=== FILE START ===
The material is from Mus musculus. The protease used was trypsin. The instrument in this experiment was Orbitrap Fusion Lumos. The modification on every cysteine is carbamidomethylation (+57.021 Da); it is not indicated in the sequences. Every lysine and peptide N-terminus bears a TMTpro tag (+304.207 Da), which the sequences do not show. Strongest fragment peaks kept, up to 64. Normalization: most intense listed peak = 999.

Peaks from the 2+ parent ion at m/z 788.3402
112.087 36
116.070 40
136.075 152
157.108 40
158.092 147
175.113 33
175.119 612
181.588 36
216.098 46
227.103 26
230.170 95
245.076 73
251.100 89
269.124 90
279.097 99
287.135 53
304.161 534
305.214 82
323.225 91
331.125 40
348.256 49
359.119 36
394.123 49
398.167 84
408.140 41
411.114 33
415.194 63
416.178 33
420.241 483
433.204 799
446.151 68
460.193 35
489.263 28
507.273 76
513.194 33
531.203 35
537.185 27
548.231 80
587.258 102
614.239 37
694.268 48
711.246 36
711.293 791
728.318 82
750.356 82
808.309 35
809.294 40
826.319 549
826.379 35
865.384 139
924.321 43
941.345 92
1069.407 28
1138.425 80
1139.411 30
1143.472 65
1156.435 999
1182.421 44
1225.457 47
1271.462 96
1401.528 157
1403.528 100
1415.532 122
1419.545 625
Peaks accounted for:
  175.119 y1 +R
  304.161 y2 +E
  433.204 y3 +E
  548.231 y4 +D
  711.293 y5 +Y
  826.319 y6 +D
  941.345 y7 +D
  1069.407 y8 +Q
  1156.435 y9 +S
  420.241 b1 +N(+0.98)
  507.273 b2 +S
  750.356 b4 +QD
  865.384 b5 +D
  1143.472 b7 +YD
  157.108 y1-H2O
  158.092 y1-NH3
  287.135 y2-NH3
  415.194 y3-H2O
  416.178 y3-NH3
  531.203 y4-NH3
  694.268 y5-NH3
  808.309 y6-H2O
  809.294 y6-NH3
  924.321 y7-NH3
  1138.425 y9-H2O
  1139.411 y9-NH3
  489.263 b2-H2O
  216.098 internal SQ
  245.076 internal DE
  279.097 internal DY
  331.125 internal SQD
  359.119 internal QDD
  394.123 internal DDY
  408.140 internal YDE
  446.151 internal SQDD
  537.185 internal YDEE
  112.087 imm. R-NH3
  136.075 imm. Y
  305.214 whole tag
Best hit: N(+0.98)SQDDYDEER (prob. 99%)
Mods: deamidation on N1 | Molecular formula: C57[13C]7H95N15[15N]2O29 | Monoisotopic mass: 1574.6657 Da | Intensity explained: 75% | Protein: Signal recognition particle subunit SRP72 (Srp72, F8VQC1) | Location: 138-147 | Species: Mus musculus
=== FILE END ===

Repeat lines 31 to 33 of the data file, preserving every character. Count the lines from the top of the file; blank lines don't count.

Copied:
420.241 483
433.204 799
446.151 68